Any pu erh tea lover will know about pu erh tuocha from the Xiaguan factory. However, Xiaguan city is also known for its year-round strong winds, with gusts reaching levels exceeding 8. In ancient times, when scientific knowledge was limited, the enigmatic and capricious Xiaguan wind fascinated the people, giving rise to numerous enchanting folk tales.
The most beautiful story that explains the strong winds in Xiaguan is about a white fox and a Bai ethnic scholar, which we'll share below. We highly recommend to enjoy this story together with a cup of Tuocha tea.
The legend of the white fox & bai ethnic scholar
On the slopes of Cangshan Mountain, bathed in the slanting rays of the sun, resided a white fox who fell deeply in love with a Bai ethnic scholar from Xiaguan. Transformed into a stunning woman, the white fox approached the scholar in secret, and their love blossomed clandestinely, culminating in marriage.
Alas, their forbidden romance was discovered by Monk Luo Quan from the Luquan Temple, who vehemently opposed their union. Wielding his mystical powers, the monk cast the scholar into the nearby Erhai Lake in the north (see image above), right next to the ancient town of Dali.
Above picture: A picture of Erhai Lake
Determined to rescue her beloved husband, the fox woman sought the aid of Guanyin, the Goddess of Mercy. Guanyin bestowed upon her six bottles of wind and instructed her to use them to dry up Erhai Lake. Carrying the precious bottles of wind, the fox woman returned to Tian Sheng Bridge in Xiaguan, only to fall into an ambush set by Monk Luo Quan.
Tragically, she plummeted to the ground, shattering five of the bottles, causing the strong winds to converge around Tian Sheng Bridge. This is why Xiaguan experiences such powerful gusts. Left with only one bottle of wind, the fox woman retreated to the summit of Cangshan Mountain and directed the wind towards the vast lake. Unfortunately, due to insufficient wind power, she could not fully drain the waters of Erhai Lake, and her husband remained trapped. Hence the wind at Xiaguan is much stonger than in Dali and the Erhai lake.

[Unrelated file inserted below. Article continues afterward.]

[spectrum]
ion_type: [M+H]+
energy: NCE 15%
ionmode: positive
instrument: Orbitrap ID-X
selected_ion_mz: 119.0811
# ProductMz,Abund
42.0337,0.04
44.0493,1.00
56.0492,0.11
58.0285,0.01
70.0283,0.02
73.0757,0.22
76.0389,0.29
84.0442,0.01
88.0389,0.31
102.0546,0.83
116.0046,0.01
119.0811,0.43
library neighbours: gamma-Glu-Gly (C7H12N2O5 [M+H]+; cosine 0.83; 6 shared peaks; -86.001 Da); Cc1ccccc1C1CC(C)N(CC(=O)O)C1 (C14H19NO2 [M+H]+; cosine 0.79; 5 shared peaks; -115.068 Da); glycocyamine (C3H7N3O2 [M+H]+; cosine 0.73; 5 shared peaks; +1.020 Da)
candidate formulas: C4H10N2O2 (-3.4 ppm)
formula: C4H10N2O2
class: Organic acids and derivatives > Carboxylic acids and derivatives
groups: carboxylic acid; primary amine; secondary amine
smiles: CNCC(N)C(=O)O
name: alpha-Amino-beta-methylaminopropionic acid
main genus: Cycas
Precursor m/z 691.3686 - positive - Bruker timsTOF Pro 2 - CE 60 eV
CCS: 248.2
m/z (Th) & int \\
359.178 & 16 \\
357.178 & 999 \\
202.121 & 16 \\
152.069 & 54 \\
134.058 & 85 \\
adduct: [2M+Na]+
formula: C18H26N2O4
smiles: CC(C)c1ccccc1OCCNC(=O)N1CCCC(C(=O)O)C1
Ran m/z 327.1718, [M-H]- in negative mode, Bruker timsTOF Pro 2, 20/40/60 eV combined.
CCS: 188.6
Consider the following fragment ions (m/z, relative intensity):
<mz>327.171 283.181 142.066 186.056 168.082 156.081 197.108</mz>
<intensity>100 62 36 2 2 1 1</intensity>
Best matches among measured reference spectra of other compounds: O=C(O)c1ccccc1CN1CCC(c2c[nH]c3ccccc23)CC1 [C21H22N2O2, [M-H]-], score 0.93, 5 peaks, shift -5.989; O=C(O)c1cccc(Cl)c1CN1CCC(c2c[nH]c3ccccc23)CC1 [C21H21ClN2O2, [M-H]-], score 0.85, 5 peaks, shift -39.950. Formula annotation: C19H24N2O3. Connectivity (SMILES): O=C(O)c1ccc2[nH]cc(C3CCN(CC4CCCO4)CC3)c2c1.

The scientific explanation
Modern scientific explanations attribute the phenomenon of the Xiaguan wind to the nineteen towering peaks of Cangshan Mountain obstructing air convection from the east and west. The Tian Sheng Bridge Gorge in Xiaguan serves as the sole outlet for air convection, resulting in the particularly fierce winds, especially during winter and spring. Walking along the streets facing the Tian Sheng Bridge Gorge, the gusts cause hats and clothes to flutter, making it challenging to maintain balance.
Below a map of the Erhai lake with Xiaguan, Dali city south of the lake and ancient Dali town in north of Xiaguan, Dali city.
Wind proof houses
Interestingly, despite Xiaguan's reputation as the "City of Wind," the gusts do not penetrate the houses. The residents have learned about the wind patterns, which blow from east to west, while most houses are constructed facing north or south, effectively shielding them from the wind's intrusion indoors.